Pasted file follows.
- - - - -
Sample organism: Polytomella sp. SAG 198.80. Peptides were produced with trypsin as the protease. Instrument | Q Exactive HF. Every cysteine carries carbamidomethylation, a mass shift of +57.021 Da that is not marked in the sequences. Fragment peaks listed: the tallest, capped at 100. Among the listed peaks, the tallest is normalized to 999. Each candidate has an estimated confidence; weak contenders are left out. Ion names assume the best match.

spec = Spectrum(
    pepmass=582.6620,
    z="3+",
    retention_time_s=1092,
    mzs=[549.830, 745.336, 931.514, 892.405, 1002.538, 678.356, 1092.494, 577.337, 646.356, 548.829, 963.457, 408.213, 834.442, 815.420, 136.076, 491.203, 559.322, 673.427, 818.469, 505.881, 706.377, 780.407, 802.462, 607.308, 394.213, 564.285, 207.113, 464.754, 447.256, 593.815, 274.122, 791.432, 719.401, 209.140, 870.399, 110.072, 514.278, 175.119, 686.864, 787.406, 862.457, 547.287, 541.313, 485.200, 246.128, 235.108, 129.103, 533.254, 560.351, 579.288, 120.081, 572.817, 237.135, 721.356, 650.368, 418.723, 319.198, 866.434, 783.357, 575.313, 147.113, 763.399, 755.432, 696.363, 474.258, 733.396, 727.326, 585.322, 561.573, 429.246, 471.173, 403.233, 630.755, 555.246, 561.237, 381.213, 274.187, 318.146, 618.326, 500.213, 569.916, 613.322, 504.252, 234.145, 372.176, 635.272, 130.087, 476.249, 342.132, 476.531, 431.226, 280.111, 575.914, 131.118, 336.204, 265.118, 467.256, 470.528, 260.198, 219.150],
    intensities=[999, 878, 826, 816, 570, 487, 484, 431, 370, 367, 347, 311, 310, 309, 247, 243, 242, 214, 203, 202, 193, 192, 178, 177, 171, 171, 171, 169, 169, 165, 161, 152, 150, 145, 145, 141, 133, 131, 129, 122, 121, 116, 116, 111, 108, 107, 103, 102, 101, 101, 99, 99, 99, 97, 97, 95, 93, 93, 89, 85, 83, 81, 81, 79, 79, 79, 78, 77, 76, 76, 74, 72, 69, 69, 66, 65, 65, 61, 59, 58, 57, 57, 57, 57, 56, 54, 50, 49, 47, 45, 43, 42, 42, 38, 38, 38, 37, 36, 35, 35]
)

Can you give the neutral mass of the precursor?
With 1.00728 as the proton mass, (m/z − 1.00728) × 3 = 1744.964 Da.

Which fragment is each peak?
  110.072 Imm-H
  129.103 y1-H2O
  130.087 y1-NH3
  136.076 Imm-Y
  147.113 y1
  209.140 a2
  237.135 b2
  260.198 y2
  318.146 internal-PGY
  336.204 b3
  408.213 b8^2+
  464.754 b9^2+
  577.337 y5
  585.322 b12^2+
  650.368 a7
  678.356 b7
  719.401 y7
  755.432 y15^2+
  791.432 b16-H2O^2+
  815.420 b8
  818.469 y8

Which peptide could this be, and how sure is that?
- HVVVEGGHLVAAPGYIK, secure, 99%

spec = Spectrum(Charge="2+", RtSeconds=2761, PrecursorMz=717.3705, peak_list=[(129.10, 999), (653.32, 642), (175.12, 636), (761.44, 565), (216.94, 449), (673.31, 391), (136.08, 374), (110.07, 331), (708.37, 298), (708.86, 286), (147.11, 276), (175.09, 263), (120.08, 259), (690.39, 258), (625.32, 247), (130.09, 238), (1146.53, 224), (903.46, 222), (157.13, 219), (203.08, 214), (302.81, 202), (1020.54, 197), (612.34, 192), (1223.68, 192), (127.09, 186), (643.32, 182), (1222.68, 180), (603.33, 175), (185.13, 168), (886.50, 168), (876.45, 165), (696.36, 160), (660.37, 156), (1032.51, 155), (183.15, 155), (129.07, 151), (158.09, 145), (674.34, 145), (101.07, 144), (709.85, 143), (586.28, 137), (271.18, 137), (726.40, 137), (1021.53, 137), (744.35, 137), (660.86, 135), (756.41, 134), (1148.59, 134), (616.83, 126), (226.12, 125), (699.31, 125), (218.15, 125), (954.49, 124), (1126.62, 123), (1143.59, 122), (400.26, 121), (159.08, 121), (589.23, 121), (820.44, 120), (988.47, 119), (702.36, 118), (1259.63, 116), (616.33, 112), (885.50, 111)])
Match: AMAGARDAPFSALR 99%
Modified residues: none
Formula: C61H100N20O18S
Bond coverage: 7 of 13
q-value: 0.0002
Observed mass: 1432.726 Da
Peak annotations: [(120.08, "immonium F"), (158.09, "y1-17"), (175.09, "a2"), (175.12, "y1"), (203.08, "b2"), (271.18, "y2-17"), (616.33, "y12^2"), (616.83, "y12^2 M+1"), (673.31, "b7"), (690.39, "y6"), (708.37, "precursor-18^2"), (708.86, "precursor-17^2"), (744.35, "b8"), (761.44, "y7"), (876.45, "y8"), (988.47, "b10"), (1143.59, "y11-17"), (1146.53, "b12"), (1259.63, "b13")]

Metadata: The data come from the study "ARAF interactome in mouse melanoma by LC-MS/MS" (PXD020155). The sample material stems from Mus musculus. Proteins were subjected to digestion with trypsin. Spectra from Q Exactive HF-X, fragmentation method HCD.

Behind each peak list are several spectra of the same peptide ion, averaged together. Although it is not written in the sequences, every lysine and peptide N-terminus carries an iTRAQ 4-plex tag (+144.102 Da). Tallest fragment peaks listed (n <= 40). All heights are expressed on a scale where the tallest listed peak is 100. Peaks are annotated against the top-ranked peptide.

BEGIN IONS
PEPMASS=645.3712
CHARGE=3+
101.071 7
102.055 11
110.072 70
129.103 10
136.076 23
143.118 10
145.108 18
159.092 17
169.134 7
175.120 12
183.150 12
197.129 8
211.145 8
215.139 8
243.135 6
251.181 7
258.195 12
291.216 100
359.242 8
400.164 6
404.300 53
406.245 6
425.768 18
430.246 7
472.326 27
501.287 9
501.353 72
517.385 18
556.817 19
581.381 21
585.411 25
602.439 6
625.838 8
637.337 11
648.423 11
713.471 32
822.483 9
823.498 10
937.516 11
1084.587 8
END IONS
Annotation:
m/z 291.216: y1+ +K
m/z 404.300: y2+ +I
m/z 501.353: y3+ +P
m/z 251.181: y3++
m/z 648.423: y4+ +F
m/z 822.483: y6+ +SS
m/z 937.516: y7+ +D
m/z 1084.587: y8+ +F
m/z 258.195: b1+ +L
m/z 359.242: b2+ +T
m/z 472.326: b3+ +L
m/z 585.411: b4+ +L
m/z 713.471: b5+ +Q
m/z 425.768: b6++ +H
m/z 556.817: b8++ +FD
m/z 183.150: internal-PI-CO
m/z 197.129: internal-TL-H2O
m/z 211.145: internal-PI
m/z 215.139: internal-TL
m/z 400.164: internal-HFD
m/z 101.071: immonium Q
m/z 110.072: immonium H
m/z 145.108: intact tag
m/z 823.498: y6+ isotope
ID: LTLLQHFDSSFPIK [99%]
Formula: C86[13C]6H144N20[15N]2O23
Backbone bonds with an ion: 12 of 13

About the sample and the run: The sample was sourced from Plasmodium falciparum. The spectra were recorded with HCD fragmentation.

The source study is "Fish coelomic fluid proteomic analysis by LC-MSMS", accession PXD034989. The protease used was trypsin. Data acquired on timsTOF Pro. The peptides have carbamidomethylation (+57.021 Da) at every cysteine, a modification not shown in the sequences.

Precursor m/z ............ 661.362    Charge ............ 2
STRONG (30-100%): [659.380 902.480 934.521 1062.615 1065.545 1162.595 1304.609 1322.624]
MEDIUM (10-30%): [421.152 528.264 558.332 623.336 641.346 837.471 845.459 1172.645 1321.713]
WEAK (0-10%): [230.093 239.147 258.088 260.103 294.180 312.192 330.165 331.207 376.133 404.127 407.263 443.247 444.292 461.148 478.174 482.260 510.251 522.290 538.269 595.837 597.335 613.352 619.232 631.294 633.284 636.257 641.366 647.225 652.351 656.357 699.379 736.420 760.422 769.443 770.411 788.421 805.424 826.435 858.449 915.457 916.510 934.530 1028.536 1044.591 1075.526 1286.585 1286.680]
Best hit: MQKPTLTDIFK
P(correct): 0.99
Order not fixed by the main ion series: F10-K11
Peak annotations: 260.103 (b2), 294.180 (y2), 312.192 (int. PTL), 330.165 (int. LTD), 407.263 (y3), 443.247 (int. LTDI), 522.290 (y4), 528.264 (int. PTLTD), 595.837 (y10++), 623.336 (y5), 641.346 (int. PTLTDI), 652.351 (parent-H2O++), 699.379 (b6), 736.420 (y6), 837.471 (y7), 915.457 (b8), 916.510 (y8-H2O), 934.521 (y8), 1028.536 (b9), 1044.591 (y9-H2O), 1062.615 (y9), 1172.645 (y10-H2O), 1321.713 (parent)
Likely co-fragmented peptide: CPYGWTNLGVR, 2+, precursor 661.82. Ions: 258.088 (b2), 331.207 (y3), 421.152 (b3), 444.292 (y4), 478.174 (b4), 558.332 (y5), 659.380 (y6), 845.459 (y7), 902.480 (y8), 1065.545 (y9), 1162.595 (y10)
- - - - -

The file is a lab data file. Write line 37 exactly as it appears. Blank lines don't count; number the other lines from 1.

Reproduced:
Modified residues: none